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Come sing, ye choirs exultant (St. Luke the Evangelist)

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Uploaded by: Agnus_Dei (10/18/17)
Composer: Praetorius, Michael
Sample Producer: Lavender Audio
Sample Set: Hereford Cathedral Willis Organ
Software: Hauptwerk IV
Genre: Hymn
Today, October 18th is the Feast Day of St. Luke, Apostle and Evangelist.

Luke the Evangelist is one of the Four Evangelists—the four traditionally ascribed authors of canonical Gospels. The early church fathers ascribed to him authorship of both the Gospel according to Luke and the book of Acts of the Apostles.

The New Testament refers to him as a doctor; thus he is thought to have been both a physician and a disciple of Paul. Christians since the faith's early years have regarded him as a saint. He is believed to have been a martyr, reportedly as having been hanged in an olive tree.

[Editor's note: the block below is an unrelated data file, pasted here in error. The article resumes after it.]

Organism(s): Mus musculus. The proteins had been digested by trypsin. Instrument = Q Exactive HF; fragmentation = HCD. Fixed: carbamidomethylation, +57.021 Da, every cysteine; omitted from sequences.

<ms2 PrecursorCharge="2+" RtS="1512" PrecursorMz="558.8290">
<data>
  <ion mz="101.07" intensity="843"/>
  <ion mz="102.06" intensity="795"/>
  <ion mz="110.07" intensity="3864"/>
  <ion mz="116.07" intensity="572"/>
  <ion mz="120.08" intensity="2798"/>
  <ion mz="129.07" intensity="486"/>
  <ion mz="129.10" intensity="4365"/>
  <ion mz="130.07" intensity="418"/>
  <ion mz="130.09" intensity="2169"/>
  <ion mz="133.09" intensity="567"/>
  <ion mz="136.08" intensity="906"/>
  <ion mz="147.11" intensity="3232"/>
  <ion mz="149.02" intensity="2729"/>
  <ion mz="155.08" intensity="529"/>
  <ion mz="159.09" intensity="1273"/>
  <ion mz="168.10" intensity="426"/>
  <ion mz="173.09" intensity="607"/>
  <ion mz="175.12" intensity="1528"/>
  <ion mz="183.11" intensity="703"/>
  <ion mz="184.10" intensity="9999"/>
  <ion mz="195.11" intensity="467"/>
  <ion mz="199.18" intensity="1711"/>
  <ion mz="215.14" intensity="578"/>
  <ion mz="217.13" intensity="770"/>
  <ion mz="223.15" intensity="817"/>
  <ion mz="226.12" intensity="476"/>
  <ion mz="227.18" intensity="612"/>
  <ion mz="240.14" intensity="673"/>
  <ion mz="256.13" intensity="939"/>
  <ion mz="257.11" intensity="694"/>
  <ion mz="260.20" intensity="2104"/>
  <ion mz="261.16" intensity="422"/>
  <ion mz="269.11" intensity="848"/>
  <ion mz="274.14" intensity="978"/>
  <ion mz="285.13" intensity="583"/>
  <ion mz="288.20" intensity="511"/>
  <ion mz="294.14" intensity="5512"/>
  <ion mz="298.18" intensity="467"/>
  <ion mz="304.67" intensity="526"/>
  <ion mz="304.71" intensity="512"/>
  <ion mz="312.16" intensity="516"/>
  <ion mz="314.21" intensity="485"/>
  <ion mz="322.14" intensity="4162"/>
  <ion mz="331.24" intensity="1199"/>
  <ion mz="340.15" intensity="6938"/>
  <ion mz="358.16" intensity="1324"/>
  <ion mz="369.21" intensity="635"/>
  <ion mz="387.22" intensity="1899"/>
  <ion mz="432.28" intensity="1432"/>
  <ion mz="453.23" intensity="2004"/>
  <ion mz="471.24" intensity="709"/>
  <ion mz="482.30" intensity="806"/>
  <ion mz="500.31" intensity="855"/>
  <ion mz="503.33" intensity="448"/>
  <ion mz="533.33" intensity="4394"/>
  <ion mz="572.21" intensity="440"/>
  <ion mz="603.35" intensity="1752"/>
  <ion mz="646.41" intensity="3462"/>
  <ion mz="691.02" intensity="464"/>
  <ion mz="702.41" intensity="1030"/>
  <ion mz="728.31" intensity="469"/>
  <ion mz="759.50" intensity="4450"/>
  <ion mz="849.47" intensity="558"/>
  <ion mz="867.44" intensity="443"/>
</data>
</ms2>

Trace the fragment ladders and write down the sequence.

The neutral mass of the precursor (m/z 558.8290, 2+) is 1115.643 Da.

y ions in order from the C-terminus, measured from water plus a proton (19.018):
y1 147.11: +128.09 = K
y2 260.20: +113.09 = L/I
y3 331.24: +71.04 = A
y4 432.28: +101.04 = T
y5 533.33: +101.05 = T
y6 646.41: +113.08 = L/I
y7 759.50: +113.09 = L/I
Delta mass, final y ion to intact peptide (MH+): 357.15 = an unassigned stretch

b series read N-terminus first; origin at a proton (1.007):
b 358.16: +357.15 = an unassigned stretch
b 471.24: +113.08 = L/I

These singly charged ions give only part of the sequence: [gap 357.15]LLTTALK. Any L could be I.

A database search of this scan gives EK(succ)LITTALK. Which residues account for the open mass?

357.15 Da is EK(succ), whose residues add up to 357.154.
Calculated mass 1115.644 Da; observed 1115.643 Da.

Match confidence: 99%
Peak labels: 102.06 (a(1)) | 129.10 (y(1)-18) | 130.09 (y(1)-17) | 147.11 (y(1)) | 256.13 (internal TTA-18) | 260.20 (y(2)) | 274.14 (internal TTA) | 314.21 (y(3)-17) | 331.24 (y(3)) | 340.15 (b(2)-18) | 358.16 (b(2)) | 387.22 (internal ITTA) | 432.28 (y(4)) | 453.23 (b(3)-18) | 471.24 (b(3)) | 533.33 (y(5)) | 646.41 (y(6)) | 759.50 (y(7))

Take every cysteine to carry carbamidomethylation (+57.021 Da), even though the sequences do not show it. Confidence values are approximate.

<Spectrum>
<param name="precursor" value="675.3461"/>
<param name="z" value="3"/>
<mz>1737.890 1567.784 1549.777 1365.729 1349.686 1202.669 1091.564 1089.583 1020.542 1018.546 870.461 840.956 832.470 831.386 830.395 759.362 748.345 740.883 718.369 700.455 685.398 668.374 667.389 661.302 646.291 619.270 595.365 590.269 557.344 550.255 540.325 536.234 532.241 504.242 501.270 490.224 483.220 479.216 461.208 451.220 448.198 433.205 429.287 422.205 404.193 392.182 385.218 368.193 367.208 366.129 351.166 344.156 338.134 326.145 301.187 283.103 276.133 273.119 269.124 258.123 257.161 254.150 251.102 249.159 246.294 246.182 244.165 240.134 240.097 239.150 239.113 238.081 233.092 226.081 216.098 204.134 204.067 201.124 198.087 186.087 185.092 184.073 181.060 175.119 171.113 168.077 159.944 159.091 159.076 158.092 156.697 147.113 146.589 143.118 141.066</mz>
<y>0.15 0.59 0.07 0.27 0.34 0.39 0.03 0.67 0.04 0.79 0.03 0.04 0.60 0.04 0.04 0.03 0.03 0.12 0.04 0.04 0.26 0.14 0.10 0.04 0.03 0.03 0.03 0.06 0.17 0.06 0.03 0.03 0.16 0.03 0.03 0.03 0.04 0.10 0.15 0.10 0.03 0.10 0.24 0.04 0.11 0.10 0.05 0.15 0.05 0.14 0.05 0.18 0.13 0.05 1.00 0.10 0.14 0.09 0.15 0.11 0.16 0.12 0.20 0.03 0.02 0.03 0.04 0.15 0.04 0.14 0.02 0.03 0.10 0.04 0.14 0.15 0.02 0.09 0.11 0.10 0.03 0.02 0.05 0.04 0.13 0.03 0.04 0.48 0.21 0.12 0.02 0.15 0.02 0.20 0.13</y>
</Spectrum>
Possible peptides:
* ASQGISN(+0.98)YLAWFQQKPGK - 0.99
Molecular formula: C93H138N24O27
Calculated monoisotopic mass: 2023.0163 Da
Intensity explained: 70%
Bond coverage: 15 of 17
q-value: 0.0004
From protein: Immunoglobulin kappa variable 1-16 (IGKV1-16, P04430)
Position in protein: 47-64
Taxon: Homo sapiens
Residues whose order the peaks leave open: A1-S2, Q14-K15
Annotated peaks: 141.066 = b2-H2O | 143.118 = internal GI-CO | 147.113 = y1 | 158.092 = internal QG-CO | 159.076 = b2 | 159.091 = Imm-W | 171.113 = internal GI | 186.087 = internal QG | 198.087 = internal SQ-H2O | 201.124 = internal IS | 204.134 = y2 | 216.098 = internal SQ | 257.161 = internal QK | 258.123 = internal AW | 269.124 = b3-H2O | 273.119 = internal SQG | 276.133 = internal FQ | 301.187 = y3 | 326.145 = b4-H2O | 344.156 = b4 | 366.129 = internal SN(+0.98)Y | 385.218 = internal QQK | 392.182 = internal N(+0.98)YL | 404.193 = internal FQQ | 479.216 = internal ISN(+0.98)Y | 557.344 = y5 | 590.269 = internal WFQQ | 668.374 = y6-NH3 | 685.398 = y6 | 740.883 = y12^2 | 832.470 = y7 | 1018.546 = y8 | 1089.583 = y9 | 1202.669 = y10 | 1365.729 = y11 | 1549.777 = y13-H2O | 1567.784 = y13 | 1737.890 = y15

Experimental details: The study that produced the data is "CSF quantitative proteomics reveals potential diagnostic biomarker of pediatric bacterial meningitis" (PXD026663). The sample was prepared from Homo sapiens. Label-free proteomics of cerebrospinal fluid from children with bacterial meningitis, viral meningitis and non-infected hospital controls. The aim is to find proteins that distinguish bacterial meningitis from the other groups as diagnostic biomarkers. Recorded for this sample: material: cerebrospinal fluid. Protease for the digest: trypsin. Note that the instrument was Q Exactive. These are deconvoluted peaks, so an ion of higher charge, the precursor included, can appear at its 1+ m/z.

The Roman Catholic Church and other major denominations venerate him as Saint Luke the Evangelist and as a patron saint of artists, physicians, surgeons, students and butchers.

There aren't too many hymns "for" St. Luke, and I've already done the few that are, so, this hymn, "Come sing, ye choirs exultant" is for an evangelist.

The music, "Ach Gott vom Himmelreich" was composed by Michael Praetorius (probably 15 February 1571 – 15 February 1621), the German composer, organist, and music theorist. He was one of the most versatile composers of his age, being particularly significant in the development of musical forms based on Protestant hymns, many of which reflect an effort to improve the relationship between Protestants and Catholics.

He is said to have died on his 50th birthday, in Wolfenbüttel, Germany and is entombed in a vault beneath the organ of the Marienkirche there.

The text is by Adam of St. Victor (died 1146), a prolific poet and composer of Latin hymns and sequences. He is believed to have sparked the expansion of the poetic and musical repertoire in the Notre Dame school with his strongly rhythmic and imagery-filled poetry.

The text is translated by Jackson Mason, M.A. (1833-1889).

The score is attached below, as well as a likeness of Praetorius, a painting of St. Luke, and several photos of the Marienkirche in Wolfenbüttel.

Full text in the First Comment.
Performance: Live
Recorded in: Stereo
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